2 days ago

Seifeldin
Seifeldin Marzouk
Chief Structural engineer at Arch Centre Consulting Engineers

o
o

Excuse me peter may be I misunderstand but I read this sentence from the beginning of your first comment (I
use M11,M22=0.3 to 0.6 ((depends on thickness and building height) and M12=0.1 as default. ))..
Regardes
Like
Reply privately

17

o
o

Flag as inappropriate
26 days ago

Muhammad
Muhammad Ahsun
Structural Engineer
Ultimate Condition Stiffness Factors:
Wall Pier (Uncracked) : f11 = 1.00, f22 = f12 = m11 = m22 = m12 = 0.70
Wall Pier (Cracked) : f11 = 1.00, f22 = f12 = m11 = m22 = m12 = 0.35
Wall Spandrel : f22 = 1.00, f11 = f12 = m11 = m22 = m12 = 0.35
Retaining Wall : f11 = 1.00, f22 = f12 = m11 = m22 = m12 = 0.10
Service Condition Stiffness Factors:
Wall Pier (Uncracked) : f11 = 1.00, f22 = f12 = m11 = m22 = m12 = 1.00
Wall Pier (Cracked) : f11 = 1.00, f22 = f12 = m11 = m22 = m12 = 0.50
Wall Spandrel : f22 = 1.00, f11 = f12 = m11 = m22 = m12 = 0.50
Retaining Wall : f11 = 1.00, f22 = f12 = m11 = m22 = m12 = 0.10
where
f11, f22, f12 are in-plane bending
m11, m22, m12 are out of plane bending.
J is Torsional Constant
Walls are generally not designed for out-of-plane bending to avoid excessive longitudinal reinforcement. In this
case, use a small modifier say 0.1 for m11, m22 and m12 so numerical instabilities could be avoided. However,
use m11, mm2, mm12 = 0.70 (or 0.35) when considering the out-of-plane bending in wall.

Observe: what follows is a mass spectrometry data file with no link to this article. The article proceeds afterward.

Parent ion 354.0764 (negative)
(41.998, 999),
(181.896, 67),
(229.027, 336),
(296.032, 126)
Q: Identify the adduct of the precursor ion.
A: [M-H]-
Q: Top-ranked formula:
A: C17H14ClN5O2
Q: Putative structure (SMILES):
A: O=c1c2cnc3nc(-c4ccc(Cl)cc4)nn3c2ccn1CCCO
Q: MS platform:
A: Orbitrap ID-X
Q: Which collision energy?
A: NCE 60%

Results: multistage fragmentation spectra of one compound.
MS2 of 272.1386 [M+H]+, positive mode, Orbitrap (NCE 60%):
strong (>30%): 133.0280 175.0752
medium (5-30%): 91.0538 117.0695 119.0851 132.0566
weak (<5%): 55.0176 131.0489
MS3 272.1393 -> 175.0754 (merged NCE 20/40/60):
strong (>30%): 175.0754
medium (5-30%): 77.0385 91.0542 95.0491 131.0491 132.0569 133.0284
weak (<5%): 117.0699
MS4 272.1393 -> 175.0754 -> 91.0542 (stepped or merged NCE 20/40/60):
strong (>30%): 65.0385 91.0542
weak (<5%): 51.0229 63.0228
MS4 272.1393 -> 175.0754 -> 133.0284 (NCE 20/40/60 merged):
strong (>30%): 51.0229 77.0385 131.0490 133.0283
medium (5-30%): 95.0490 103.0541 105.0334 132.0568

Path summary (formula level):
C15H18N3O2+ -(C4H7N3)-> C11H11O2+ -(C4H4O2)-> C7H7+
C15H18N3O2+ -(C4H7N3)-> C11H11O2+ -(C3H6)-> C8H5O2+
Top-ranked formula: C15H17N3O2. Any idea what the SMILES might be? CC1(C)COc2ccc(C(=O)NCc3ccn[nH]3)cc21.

o
o
o
o

Above values are based on Csi Recommendations and ACI 318-11 Clause 10.10.4.1 for Ultimate Condition and
(Clause 10.10.4.1 x 1.43) for Service Condition .
Like
Reply privately
Flag as inappropriate
2 days ago

Luisito Sta. Ines, M. ASCE


Sr. Civil / Structural Design Engineer
WHAT is all these brouhaha on stiffness modifiers? ref ACI 318 Cl.10.10.4.1 (I'm using the 2011 version); let
me just remind everyone in this forum that the provision of 10.10.4.1 (stipulating stiffness modifiers for
compression elements under flexure or axial load or both applies ONLY for elastic second-order analysis meaning if you are doing only elastic first -order analysis (i.e., no P-delta forces), you do not need to apply such
modifiers (see the earlier part of 10.10 to find out when you can neglect slenderness effects. Also, in the
commentary R10.10.1, it says "Second-order effects in many structures are negligible." meaning one must really
put good judgment in using second-order analysis. But if one insists on using elastic second-order analysis
(including non-linear second-order), he MUST comply with Cl.10.10.2.1 where it says the second-order effects
must not exceed 1.4 times the moment due to first-order effects. In other words, as per the corresponding
commentary thereto, the stability index Q must not exceed 0.2 which is equal to a secondary-to-primary moment
ratio of 1.25. Btw, if you are doing non-linear second-order analysis, the stiffness modifier recommended by

18

ACI 318 is 0.8 (see last sentence of R10.10.3) and not those found in 10.10.4.1. I hope I have clarified the
correct use of stiffness modifiers per the latest version of ACI 318. Cheers to all!
o Delete
o 3 days ago

Haytham
Haytham Mohamad
Structural design engineer at CDEC
Thanks guys for this interesting discussion
o Like
o Reply privately
o Flag as inappropriate
o 2 days ago

19